The Obligatory City Skyline
Richard Bell6NOT to be confused with Keith Bell, another copyright plaintiff I blogged about recently. is a former attorney who took photographs of his law firm’s hometown, Indianapolis, particularly its skyline. There’s a natural connection between the practice of law and city skylines. By ironclad law, all small firm websites must feature the skyline of the firm’s hometown. Aaron | Sanders itself has been contacted numerous times about its egregious failure to feature the Nashville skyline on its website, and we continue to be defiant, even after we launched our new site.
To his credit, Mr. Bell took his own photographs of the Indianapolis skyline, rather than just rely on stock photographs. And to his further credit, Mr. Bell took good photographs of the Indianapolis skyline, including this nighttime one.
Now retired, Mr. Bell has a new hobby: suing (or threatening to sue) folks for using his photographs of the Indianapolis skyline. There are lots of infringers; hundreds, he says. I think we can chalk this up to (1) unimaginative website design, and (2) that Mr. Bell’s photographs are a cut above the ordinary stock image.
Some of the many folks Mr. Bell went after were a guy named David Powell and the Midwest Regional Network for Intervention with Sex Offenders. The Network is a “non-profit professional network dedicated to reducing the incidence of sexual assault in our communities by intervening with the perpetrators.” I’m just going to call it the “Non-profit,” and we’ll stipulate that it does good, vital and difference-making work. The Non-profit holds two conferences a year7The next one will be November 9 in Beech Grove, Indiana, which is just an enclave within Indianapolis.. Mr. Powell was the executive director of the Indiana Prosecuting Attorneys Council (I’m just going to call them the “Council”), which was formed by Indiana’s state judiciary for the purpose of supporting state prosecutors.
As I’m sure it does for every conference, including the upcoming one, the Non-profit created for the Spring 2015 conference a brochure that can be printed and distributed physically, or accessed and downloaded as a PDF. Here it is. The conference was free for members to attend, and $35 for everyone else. The Non-profit wasn’t looking to make money from it, obviously, but it probably hoped the fees would offset some, if not all, of the costs.8I used to produce a non-profit conference, so I know the feeling. You’ll notice that in the upper right corner, where it says “April 24, 2015,” is a photograph of the Indianapolis skyline at night. Guess who took it?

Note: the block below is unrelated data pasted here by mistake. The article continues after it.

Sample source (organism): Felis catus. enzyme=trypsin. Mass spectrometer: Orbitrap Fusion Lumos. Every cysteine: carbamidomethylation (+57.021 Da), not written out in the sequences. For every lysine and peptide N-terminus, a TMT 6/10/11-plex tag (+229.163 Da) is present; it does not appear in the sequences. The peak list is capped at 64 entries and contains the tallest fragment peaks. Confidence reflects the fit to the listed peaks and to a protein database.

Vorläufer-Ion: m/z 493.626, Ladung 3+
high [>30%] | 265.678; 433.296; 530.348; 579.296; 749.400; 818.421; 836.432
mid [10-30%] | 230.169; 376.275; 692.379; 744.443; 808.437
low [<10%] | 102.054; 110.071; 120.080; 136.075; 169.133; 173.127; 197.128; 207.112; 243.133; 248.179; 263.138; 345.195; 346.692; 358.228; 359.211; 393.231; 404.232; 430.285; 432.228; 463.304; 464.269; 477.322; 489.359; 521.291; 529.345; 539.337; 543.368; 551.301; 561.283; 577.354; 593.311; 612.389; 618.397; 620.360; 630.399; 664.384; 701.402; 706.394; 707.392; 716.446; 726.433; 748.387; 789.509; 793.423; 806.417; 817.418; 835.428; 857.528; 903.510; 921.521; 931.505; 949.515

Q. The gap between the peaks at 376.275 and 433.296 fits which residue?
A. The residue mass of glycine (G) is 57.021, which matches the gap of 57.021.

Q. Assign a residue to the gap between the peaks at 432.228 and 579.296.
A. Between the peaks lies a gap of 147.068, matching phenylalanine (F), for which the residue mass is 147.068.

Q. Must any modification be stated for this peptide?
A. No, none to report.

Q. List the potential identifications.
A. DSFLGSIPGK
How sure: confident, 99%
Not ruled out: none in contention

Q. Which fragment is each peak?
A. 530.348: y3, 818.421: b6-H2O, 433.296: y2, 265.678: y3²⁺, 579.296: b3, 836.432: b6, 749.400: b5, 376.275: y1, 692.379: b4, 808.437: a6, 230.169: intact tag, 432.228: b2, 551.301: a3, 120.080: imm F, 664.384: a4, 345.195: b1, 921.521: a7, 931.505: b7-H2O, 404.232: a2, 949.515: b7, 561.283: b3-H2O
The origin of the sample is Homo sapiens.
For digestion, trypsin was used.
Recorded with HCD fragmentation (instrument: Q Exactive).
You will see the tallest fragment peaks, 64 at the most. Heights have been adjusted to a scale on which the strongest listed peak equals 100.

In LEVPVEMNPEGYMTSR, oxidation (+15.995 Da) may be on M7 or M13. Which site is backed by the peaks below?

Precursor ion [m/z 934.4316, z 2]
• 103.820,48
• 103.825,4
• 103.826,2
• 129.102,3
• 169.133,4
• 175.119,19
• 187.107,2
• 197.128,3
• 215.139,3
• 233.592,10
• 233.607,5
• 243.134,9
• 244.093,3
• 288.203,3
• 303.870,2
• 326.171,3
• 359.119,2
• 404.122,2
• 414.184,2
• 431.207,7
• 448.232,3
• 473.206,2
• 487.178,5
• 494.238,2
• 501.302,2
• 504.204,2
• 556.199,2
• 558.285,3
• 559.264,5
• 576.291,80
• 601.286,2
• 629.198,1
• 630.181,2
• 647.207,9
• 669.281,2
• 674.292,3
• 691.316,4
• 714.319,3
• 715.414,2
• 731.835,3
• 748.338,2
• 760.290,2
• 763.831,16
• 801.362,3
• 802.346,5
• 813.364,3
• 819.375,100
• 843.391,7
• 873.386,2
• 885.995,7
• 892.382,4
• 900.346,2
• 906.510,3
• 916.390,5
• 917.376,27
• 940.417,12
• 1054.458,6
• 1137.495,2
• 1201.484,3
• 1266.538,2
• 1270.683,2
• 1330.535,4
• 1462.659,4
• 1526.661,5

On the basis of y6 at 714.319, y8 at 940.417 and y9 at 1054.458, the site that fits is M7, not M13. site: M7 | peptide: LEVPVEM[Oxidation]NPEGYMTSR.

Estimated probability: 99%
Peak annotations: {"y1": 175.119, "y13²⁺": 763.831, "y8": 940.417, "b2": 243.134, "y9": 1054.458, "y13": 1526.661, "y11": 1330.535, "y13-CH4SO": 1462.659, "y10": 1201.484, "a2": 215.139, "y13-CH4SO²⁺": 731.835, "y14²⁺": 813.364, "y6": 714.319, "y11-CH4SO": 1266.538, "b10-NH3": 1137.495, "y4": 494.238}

To guess at how Mr. Bell’s photograph wound up on the brochure, we must resort to speculation. But it sure sounds as though Mr. Bell’s photographs were pretty widely available across the web by 2015. I’m guessing they were used on the website of Mr. Bell’s firm back in the early 2000’s, and over time, visitors who like the photos would download or screenshot them and put them up on photo-sharing sites, where they’d be further distributed. By the time the Non-profit encountered the Indianapolis Nighttime Photo, any watermarks or other identifying information would have been long gone.
Mr. Bell, however, maintains a website where you can purchase licenses to use his photographs and download high-res versions. Here, you can “buy” (i.e., license) his Indianapolis Nighttime Skyline photograph. (for commercial use, only $499 for a high-res version, and a mere $200 for “web size”!).
One way or another, the photograph wound up on the brochure, shrunk down perhaps, and altered by the placement of “April 24, 2015” and “ERNCE” (i.e., the last five letters of “CONFERENCE”) across it in white.
When Mr. Bell sued, the Non-profit argued that its use was fair. It’s just a little non-profit, after all, and its use was so, so obscure. Why are you picking on us? How do you think the court ruled?
Before you answer, remember that “I found it on the internet” is never, ever, ever fair use! Except, I guess, when it is, as two recent cases (which I blogged about) show.
Oh, before we move on: why in the world was poor Mr. Powell sued? Um. Well. His organization was asked to help promote the Non-profit’s Spring 2015 conference, so it provided and promoted a link to the brochure (which was still hosted by the Non-profit). Mr. Powell didn’t create the link—and linking, without more, is probably not even contributory infringement9Probably.—or even order it. He was just the executive director. Of an organization that’s an “arm of the state.” And you can’t sue10Almost literally. Yeah, you can sue, but the federal court will lack jurisdiction to hear the suit. the state for copyright infringement.
Anyway, make your guess and click here to find out whether the brochure’s use of Mr. Bell’s Indianapolis Nighttime Skyline photograph was fair or not.